A business’ employees or even the local community can become partial or complete owners of a business through an Employee Share Ownership Plan (ESOP). Employee ownership not only gives these people a stake within the business but also provides them with an even stronger reason to keep the business alive and a desire to see that business prosper and grow just as a business owner would. Businesses on the brink of being sold or being closed down have been known to employ an ESOP, resulting in an increase in productivity and innovation, with all the employees’ jobs saved. When employees have a share in a business, they are likely to have a greater incentive to perform, since as the business grows, they can also benefit.
Small businesses can be hampered by many forces such as cash flow issues, a lack of succession planning, poor management and/or staff retention. However, employee ownership is an increasingly popular way to potentially fix these issues that doesn’t involve closing down your business. While we often acknowledge our employees as our number one assets, we rarely recognise the potential contribution they can make to resolve some of these difficulties. An ESOP can also release the energy, enthusiasm, involvement and creativity that flows from an employee “owning a piece of the action”.
ESOPs are not just for large, publicly listed companies, they can equally benefit small businesses and be a useful tool for any business wanting to attract, retain and motivate staff. Another aim of employee ownership is to encourage employees to invest in the business they work in, and to liken employee performance to the business’ financial and business objectives. Some potential benefits of employee ownership include:
• Less levels of management
• Collective and collaborative policies and strategies
• Co-operative relationships
• High levels of morale
Offering ESOPs in your staff remuneration packages is not always the same as offering them actual ‘shares’ in the business. Many employee owned businesses are unlisted and don’t actually have physical shares, it is more about sharing in the surplus value of the business. Many employers make the decision to share their business with employees or other people because:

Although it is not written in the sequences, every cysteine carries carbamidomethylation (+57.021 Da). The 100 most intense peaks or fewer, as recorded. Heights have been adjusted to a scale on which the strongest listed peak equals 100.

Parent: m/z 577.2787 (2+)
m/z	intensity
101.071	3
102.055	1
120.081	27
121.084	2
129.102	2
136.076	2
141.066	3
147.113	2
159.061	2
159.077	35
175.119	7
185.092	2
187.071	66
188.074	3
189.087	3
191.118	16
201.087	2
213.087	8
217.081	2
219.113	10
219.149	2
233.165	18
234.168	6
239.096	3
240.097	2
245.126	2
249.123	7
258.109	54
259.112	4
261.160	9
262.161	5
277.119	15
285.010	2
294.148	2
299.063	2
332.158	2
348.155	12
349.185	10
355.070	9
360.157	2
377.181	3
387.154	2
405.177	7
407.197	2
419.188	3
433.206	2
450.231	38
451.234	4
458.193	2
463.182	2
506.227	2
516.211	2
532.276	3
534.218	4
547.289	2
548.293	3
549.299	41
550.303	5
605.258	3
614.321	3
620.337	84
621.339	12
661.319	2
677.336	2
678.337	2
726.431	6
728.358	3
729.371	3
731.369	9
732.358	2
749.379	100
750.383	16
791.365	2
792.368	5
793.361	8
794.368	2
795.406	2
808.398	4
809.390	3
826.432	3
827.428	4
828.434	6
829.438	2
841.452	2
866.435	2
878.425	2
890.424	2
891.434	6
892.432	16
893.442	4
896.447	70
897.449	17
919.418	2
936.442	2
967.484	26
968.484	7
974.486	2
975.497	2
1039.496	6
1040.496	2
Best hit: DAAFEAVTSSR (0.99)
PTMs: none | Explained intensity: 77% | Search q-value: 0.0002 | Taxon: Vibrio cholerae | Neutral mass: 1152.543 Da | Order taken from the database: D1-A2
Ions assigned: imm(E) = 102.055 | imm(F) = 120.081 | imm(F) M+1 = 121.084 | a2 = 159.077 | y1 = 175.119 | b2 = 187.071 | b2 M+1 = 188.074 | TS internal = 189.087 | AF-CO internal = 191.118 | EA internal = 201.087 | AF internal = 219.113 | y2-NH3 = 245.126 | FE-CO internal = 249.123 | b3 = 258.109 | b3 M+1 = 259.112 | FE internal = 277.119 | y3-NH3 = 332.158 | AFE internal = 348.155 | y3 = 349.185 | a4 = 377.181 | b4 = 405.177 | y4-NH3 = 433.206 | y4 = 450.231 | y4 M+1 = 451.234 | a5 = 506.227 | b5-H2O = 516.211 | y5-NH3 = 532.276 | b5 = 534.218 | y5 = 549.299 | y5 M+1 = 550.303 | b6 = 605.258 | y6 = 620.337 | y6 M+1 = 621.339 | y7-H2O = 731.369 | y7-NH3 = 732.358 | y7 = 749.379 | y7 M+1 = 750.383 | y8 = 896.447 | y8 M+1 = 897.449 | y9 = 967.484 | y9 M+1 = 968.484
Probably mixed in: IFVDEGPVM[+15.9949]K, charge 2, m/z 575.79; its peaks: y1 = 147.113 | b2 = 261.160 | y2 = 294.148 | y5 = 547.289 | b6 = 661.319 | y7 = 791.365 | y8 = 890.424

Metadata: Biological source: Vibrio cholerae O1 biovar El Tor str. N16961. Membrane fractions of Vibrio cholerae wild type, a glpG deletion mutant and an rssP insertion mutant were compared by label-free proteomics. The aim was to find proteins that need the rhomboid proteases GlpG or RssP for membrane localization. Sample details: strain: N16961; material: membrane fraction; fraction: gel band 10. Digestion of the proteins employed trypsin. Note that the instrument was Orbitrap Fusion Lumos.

• It is pragmatic to do so
• Can help raise much needed funds to keep the business afloat
• It may be important for the performance of the company since many highly trained and skilled people desire equity in the workplace.
The business owner will need to establish how the equity will be presented to the stakeholders of the business (being the employees and other people.) This may be in the form of actual shares or a variety of other ways. There are 4 general types of ESOPs can help determine the payments methods:
• Fully paid plans.
• Partly paid plans
• Options plans.
• Replicator plans.
In essence, giving employees access to some part of the business can transform its performance. There is international evidence that employee ownership results in higher growth, better quality, more satisfied customers, higher productivity, less staff turnover and higher morale.
If you would like more information on employee ownership, or would like help to set up an ESOP our experienced team of lawyers and accountants here at The Quinn Group can assist you in rejuvenating your business. For this, or any other small business issues submit an online enquiry or call us on 1300 QUINNS (784 667) or on +61 2 9223 9166 to book an appointment.